We have a photograph on our wall of our oldest daughter as a three-year-old, not longer ago now, that is exactly like all of Empress Hotel's music. In it, she is running on our backyard, just being young and herself. It's a shot from the side, with the bottom third of the picture a rich green grass, and she's completely off the ground, not making contact with it. She was running and had jumped or leapt forward just as the shutter clicked, capturing the look of pure, untainted giddiness/happiness/elation/excitement for life. It's one of those photographs that we already look at there on the wall, commenting about how old she's gotten and how much she's changed just in a year. She's growing up, but in that photograph, she will always remain in that year, on that autumn morning with a dampness still scattered through the blades of grass. It's a photograph that someday will bring all kinds of happy tears, our baby as a child, without a single care in the world - evidence of that, right there. You hope that it will always remain that way, but us adults know better than to think such frivolous thoughts. It can't stay like that.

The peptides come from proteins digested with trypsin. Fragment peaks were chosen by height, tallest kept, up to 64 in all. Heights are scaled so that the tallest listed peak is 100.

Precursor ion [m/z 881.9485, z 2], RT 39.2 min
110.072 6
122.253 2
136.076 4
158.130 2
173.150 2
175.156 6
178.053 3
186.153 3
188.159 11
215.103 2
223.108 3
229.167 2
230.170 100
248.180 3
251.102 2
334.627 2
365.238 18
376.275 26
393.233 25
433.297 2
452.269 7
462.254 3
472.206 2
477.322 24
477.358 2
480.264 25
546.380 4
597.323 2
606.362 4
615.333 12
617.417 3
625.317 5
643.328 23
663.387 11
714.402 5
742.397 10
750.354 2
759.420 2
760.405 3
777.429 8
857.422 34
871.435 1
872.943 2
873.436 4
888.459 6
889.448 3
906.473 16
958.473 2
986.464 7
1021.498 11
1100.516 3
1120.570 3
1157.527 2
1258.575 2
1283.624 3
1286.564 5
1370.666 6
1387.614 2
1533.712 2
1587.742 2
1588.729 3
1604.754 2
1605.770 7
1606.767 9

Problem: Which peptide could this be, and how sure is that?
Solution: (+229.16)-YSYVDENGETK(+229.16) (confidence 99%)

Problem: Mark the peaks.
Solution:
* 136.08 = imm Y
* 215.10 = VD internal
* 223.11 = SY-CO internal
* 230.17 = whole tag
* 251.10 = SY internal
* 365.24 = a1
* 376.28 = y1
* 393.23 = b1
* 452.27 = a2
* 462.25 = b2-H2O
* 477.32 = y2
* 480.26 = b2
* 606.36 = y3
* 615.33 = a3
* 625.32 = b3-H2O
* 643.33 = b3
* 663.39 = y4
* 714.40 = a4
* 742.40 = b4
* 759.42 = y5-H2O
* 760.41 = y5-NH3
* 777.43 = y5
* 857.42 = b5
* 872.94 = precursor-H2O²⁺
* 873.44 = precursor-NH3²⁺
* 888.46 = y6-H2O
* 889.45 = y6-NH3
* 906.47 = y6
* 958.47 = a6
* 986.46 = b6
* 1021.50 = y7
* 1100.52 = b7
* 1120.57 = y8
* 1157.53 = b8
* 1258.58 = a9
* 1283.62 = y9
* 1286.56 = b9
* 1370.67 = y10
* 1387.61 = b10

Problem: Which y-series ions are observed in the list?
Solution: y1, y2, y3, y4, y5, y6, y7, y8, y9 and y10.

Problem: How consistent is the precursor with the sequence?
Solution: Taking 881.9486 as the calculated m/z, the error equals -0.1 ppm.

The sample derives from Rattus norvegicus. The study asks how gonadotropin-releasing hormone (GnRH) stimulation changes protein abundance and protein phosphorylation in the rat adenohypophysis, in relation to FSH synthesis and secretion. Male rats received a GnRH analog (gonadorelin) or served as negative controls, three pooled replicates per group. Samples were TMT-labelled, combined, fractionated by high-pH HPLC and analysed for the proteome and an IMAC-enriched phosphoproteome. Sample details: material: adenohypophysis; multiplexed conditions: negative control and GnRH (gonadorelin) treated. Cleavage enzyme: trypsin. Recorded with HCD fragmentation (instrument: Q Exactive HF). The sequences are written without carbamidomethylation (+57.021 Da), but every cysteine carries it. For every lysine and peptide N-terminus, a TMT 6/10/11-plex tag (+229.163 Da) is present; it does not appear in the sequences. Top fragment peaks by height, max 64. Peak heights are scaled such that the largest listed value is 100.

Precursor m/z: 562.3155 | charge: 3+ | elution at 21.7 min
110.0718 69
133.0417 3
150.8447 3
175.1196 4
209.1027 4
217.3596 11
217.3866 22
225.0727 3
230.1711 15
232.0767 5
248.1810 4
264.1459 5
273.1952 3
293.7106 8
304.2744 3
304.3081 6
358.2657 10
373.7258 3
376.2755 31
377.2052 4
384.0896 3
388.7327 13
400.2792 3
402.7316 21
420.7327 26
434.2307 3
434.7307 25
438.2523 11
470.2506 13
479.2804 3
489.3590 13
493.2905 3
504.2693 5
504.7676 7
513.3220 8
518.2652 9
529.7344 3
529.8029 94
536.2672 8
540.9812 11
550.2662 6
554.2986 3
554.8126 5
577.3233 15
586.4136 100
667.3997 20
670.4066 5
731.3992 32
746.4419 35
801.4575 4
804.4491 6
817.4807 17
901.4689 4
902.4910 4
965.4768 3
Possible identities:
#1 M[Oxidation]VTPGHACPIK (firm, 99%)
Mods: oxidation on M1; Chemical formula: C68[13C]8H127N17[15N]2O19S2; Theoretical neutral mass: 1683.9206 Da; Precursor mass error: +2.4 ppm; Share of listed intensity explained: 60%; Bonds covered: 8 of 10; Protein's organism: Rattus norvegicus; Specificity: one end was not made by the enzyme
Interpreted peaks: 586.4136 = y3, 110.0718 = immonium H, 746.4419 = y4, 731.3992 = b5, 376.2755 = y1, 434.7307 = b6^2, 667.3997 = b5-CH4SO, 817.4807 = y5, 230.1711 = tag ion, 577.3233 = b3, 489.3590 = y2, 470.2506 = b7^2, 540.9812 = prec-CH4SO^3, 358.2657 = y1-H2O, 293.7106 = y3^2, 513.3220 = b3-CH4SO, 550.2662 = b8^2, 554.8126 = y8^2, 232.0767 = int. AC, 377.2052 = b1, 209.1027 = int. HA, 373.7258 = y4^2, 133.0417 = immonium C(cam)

The New Orleans, Louisiana group made up of lead singer Micah McKee, singer/keyboardist Julie Williams, brothers Ryan Rogers on guitar and Eric Rogers on drums, bassist Patrick Hodgekins and keyboardist/percussionist Leo DeJesus takes us to places that - while they can be enjoyed now, as they are - will likely be looked at later, fondly, only as they were. To be put simply, we can never go back there again, these moments in their songs are gone, but frozen so eloquently that we listen and sigh as we feel them again as mere figments or aberrations. We feel that woozy nostalgia of easier times, or less hardened temperaments. We feel that we could still be people willing to walk barefoot through mud puddles or be tickled without recoiling, just letting the laughter overtake us, bringing on the convulsions and coughing jags. Empress Hotel songs feel like kite weather - wide and blue, an ideally expressive breeze, nothing on the calendar - open for embellishment, for adventure. McKee sings on "Here Comes The New Challenger, "Your song's giving me dancing feet/Your feet follow me to the street/Your street leads me home/Never ever gonna leave this town alive/Never ever gonna take you out tonight," and it sounds as if we're covering distance in an automobile, with the top down, with an empty mind. It brings to mind the times that we can't recover, but which stick to us lovingly.